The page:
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Histoire du Développment de la Chimie depuis Lavoisier jusqu'a nos Jours

Nature volume 81, page 96 (22 July 1909) | Download Citation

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Abstract

FORTY years ago, the first German edition of Ladenburg's “Lectures on the History of the Development of Chemistry during the past 100 Years” was published. This was a relatively small book of 320 pages, which presented, in the course of fourteen lectures, a carefully drawn and evenly balanced sketch of the progress of chemistry subsequent to the time of Lavoisier. At the date of its publication it was unique in dealing, in a logical and consistent manner, with the progress of the atomic theory in its application both to inorganic and to organic chemistry, and in serving at least as an introduction to the particularly difficult and complicated period in the history of organic chemistry which began in the 'thirties and extended to the late 'fifties or early 'sixties of last century. It was not until about four years later that this period was dealt with, a good deal more elaborately, by Kopp in his “Development of Chemistry in Recent Times” (1873). A specially valuable feature of Ladenburg's lectures was the abundance of references to the literature, which tended to encourage the reader to extend his knowledge of particular branches of the subject by consulting the original papers of the various authors. A second German edition was called for in 1887, when the original book was revised, and was extended by the addition of a fifteenth lecture.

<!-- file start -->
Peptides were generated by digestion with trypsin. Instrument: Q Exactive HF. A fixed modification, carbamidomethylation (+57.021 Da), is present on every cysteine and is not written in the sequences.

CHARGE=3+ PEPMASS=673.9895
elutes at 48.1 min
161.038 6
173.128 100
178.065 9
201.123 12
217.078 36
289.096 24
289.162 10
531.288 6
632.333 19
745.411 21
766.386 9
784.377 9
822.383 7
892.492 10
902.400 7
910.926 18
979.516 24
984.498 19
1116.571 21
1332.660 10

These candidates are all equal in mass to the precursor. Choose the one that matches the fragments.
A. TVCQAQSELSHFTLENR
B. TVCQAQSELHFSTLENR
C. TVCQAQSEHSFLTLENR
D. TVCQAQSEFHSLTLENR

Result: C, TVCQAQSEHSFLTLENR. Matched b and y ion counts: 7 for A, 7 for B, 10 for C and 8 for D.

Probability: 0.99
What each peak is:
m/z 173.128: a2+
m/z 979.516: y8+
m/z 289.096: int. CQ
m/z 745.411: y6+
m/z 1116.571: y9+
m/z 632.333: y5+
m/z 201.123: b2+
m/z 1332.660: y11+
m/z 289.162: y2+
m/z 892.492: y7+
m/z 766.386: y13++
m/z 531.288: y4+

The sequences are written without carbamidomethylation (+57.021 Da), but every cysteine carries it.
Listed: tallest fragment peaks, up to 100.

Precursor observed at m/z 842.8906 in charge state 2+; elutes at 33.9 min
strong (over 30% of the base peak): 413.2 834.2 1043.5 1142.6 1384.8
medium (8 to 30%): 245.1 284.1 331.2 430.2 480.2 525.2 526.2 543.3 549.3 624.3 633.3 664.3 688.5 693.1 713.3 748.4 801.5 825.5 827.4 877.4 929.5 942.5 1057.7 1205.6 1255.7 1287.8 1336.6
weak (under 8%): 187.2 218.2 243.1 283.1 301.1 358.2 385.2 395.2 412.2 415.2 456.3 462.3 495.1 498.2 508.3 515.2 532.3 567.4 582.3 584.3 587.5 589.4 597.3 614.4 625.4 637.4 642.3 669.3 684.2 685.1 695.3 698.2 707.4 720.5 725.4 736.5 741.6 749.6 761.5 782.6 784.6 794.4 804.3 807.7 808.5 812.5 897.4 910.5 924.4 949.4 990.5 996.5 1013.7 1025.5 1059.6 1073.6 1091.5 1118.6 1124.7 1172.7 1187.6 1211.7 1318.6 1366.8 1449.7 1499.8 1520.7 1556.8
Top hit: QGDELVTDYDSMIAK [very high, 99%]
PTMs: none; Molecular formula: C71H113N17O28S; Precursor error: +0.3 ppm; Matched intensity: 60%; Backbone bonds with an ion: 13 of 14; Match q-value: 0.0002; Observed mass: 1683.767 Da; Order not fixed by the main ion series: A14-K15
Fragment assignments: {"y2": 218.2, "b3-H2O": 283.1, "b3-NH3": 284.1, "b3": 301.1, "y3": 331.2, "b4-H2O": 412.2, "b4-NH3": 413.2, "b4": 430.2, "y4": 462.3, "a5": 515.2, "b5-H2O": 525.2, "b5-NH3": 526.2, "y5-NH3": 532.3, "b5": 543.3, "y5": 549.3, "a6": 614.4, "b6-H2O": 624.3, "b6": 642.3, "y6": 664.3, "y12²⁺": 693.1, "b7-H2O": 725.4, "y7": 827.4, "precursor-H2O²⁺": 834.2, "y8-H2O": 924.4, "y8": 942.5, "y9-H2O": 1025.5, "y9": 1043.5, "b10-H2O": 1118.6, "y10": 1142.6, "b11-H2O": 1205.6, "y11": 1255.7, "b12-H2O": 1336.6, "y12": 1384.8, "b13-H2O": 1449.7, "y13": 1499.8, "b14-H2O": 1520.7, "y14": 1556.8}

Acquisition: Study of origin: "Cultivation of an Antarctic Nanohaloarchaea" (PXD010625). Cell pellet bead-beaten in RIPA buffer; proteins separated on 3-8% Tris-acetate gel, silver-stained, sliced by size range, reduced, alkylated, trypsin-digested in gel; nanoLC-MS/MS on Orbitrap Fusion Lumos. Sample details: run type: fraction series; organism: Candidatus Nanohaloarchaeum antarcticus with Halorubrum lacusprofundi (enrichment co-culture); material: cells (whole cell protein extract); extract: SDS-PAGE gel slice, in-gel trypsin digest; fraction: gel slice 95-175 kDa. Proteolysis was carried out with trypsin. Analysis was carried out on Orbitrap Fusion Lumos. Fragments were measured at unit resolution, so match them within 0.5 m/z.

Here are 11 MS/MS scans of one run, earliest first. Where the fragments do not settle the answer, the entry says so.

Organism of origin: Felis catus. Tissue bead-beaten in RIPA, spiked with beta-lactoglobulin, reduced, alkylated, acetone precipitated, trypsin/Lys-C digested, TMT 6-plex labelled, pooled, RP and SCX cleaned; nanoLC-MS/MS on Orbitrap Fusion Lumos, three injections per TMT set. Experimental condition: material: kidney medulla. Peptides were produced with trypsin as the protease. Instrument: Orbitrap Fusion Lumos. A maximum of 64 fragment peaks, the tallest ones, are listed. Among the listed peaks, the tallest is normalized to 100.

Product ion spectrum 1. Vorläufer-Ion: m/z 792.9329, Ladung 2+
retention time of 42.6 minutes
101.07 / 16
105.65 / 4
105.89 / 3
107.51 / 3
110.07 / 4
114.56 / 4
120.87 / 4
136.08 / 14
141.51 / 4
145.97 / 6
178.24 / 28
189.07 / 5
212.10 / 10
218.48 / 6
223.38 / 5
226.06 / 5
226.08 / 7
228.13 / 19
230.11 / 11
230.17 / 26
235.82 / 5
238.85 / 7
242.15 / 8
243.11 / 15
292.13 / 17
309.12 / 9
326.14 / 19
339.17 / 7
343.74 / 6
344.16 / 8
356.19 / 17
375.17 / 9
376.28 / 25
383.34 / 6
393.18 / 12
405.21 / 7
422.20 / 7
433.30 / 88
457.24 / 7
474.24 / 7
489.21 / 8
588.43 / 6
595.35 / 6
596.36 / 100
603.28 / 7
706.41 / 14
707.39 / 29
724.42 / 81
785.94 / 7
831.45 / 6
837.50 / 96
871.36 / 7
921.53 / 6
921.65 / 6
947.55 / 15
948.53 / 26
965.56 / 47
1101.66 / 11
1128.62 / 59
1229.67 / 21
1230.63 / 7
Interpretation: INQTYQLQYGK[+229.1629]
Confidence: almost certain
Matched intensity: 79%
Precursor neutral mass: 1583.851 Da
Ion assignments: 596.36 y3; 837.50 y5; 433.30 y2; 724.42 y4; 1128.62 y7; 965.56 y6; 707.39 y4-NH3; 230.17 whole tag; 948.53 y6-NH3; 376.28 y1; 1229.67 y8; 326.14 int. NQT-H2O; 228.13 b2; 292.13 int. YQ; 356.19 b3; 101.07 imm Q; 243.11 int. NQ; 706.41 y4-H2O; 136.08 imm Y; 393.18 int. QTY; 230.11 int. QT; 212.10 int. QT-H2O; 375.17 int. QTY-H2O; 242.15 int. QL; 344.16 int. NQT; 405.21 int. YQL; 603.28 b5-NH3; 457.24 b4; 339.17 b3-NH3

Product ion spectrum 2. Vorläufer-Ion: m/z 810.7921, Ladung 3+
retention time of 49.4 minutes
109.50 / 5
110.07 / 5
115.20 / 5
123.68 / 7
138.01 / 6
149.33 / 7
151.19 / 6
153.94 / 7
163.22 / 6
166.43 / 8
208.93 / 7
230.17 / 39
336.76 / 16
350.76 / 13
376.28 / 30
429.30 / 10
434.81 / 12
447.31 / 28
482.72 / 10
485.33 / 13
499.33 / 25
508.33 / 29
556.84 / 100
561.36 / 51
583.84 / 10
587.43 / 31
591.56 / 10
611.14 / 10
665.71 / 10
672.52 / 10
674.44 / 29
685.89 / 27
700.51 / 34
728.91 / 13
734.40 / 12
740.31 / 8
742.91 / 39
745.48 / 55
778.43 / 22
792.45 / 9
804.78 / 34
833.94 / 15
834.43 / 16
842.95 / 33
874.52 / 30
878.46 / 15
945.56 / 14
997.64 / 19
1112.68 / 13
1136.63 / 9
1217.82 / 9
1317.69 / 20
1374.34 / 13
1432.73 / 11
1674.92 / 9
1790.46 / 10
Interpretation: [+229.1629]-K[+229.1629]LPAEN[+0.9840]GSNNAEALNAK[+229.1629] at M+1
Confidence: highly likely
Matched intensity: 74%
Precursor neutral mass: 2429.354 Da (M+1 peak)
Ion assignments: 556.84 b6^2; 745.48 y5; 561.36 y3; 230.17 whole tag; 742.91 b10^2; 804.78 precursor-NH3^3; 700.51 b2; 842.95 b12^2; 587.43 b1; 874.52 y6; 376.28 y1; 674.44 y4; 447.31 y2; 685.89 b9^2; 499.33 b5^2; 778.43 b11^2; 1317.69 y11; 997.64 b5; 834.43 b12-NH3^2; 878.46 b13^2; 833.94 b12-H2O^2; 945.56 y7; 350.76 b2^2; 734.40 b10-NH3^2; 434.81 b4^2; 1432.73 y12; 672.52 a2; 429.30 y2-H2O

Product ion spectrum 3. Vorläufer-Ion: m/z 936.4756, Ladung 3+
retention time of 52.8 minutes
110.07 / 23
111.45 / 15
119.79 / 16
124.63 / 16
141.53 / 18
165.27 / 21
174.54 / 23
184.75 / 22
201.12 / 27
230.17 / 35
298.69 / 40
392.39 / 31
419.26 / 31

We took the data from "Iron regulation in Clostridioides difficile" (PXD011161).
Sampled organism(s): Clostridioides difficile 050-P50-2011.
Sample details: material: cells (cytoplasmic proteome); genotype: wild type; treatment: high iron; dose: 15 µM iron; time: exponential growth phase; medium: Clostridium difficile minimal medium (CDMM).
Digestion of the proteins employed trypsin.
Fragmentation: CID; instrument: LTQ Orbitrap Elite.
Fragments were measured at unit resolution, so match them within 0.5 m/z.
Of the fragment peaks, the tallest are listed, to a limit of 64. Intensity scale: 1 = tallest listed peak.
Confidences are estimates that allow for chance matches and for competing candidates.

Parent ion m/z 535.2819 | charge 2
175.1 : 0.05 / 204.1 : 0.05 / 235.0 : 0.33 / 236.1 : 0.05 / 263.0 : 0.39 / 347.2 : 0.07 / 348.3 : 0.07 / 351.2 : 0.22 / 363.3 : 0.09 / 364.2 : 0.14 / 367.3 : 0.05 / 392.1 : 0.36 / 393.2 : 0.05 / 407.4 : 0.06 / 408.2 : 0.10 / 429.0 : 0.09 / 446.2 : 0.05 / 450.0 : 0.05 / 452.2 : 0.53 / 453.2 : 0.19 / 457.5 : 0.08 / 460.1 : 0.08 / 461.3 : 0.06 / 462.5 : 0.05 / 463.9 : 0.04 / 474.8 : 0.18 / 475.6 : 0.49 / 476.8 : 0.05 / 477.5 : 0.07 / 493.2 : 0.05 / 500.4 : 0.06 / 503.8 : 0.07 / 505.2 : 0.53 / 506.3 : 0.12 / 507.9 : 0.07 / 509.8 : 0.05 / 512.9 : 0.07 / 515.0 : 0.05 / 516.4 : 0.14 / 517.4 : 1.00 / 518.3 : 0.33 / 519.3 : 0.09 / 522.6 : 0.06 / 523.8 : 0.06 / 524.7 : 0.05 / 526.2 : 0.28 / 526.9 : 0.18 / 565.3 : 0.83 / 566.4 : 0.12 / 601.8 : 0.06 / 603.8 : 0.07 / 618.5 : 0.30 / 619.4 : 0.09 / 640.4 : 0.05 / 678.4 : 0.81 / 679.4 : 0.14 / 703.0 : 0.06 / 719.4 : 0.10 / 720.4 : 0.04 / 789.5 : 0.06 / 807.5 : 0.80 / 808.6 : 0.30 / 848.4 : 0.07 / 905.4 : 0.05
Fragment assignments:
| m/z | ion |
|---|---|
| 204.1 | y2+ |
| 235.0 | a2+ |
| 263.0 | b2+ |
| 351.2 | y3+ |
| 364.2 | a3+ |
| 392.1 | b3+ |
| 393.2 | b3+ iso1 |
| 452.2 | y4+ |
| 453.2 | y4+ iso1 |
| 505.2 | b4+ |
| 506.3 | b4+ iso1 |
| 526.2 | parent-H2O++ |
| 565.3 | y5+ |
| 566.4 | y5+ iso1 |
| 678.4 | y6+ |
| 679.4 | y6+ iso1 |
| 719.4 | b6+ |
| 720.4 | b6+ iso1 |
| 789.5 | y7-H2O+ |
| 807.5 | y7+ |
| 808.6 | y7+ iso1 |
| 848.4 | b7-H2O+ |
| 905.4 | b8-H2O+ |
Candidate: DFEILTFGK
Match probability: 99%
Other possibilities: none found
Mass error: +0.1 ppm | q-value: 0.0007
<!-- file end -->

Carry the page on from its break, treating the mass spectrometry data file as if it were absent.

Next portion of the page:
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https://doi.org/10.1038/081096a0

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